The first dead person I saw was my Grandpa Pat. I was thirteen-years old. He was sixty-nine.
We walked past his open casket after the Pentecostal minister preached about heaven and hellfire. He had heard it a thousand times before, mostly from Grandma. Grandpa was unmoved.
As I grew older, I learned that old people die. The next person in my life to to die was my Grandma Louise. She was sixty-four when she died from colon cancer. Grandpa Jim died at eighty from a stroke. The same for Grandma Lulu.
Then my sons’ grandparents began dying. Grandpa Al died from a heart attack at seventy. Grandma Barb died at eighty from congestive heart failure. My father died at eighty-two from COPD. And Mom, Grandma Betty, died at eighty-seven from some kind of systemic infection. Old people die. In fact, all people die.
No matter how healthy you are, no matter how well you prepare for your later years, no matter how much money you have, no matter who you know, no matter what kind of life you’ve lived, you will eventually die.
The issue isn’t if you’re going to die, but how you’re going to die, and by that I don’t mean which illness will you succumb to. I mean, how will you emotionally and psychologically handle the process of dying. How will your death and dying affect others? How well will you divest from this life?
As a psychotherapist, I often say to my clients. “You die the way you lived.” If you were a generous person in the years leading up to your death, you die a generous person. If you were a comforting and reassuring person, you will die that way. Of course, this does not apply to the people that suffer from various forms of Dementia, Alzheimer, or other neuro-cognitive disorders.
People that struggle with living, with the thought of dying and letting go, also struggle with dying.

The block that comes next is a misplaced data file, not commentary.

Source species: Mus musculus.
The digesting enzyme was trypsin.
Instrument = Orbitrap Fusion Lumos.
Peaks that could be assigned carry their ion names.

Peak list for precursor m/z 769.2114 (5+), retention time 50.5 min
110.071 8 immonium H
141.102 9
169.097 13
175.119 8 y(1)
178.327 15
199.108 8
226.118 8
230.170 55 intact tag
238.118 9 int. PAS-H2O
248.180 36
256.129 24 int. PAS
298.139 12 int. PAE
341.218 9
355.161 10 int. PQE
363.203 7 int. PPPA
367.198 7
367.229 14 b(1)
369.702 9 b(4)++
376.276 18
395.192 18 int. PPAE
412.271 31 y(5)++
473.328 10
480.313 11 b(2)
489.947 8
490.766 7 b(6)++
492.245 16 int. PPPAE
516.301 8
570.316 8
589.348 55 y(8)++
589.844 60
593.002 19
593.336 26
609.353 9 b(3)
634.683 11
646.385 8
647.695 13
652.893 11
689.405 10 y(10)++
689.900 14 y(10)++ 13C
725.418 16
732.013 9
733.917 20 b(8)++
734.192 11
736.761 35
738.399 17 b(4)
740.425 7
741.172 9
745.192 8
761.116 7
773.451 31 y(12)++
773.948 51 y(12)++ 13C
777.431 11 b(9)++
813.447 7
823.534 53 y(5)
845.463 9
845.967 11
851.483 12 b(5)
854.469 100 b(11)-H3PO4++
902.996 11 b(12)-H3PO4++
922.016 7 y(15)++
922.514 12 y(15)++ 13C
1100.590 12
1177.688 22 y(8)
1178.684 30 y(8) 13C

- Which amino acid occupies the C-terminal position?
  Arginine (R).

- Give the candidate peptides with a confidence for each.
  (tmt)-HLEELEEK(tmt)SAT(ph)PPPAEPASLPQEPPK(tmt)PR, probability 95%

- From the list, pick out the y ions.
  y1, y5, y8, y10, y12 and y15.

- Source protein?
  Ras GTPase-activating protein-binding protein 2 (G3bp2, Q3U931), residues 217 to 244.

Jimmy Carter knew about dying because he knew about living. In his book, “The Virtues of Aging,” he answers the question that he was often asked: What have been the best years of your life?
“Now is the best of all,” was his answer. He has lived a full life. He’s ninety-six years old as I write this. If you consider the word ‘dying’ as synonymous with ‘aging,’ he is dying well.
Betty Neese, My Mom
My mom’s favorite word was ‘serendipity.’ “What a nice serendipity,” she would say when we visited unannounced. I’m sure she saw her death as a serendipity.
Mom was happy, healthy, and non-judgmental most of her life. She was always learning new things and was conversant on almost any topic. She practiced the Golden Rule. She wanted to know what I had been doing since our last visit. I rarely heard her complain, except to hear how she missed my father.
My mother died well, because she lived well. Living is Dying.
The evening that she died, I stayed the night in her very small apartment at the senior-living complex. I slept in her bed. The next morning I explored her bookshelves. I looked around the sparse apartment. She didn’t have much. She had already let go of the things that most of us value. I gathered a few books and left.
I remember her memorial service vividly. I was asked to deliver the eulogy, the good words. I talked about all the difficulties that Mom had experienced, including the loss of three children and banishment by her mother for leaving the Catholic Church. I traced Mom’s footprints through her religious journey. I reminded my siblings that Mom (and Dad) loved us all despite our mistakes and bickering. We used to joke about Mom and her Bubble. Very little seemed to shake her. I concluded and said, “Mom didn’t let stupid shit rob her of her peace and joy.”
Now, I think, we envy her.
This is part five in the Healthy Aging Series, written by Mark Neese, LCSW, BCBA. To see more entries in this series, click here.